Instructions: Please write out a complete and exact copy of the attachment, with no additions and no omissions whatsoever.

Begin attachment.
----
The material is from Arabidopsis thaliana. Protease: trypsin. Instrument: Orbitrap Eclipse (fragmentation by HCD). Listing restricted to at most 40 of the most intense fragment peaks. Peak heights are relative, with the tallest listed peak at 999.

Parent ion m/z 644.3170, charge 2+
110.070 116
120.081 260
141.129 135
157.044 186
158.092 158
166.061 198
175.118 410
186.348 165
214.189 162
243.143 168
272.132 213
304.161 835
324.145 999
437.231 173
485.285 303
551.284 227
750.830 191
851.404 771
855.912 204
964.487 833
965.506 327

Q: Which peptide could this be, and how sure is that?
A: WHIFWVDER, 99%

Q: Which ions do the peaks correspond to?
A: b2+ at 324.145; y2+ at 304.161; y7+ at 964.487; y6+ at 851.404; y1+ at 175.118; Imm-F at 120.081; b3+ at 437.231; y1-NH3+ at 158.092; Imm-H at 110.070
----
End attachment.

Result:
The material is from Arabidopsis thaliana. Protease: trypsin. Instrument: Orbitrap Eclipse (fragmentation by HCD). Listing restricted to at most 40 of the most intense fragment peaks. Peak heights are relative, with the tallest listed peak at 999.

Parent ion m/z 644.3170, charge 2+
110.070 116
120.081 260
141.129 135
157.044 186
158.092 158
166.061 198
175.118 410
186.348 165
214.189 162
243.143 168
272.132 213
304.161 835
324.145 999
437.231 173
485.285 303
551.284 227
750.830 191
851.404 771
855.912 204
964.487 833
965.506 327

Q: Which peptide could this be, and how sure is that?
A: WHIFWVDER, 99%

Q: Which ions do the peaks correspond to?
A: b2+ at 324.145; y2+ at 304.161; y7+ at 964.487; y6+ at 851.404; y1+ at 175.118; Imm-F at 120.081; b3+ at 437.231; y1-NH3+ at 158.092; Imm-H at 110.070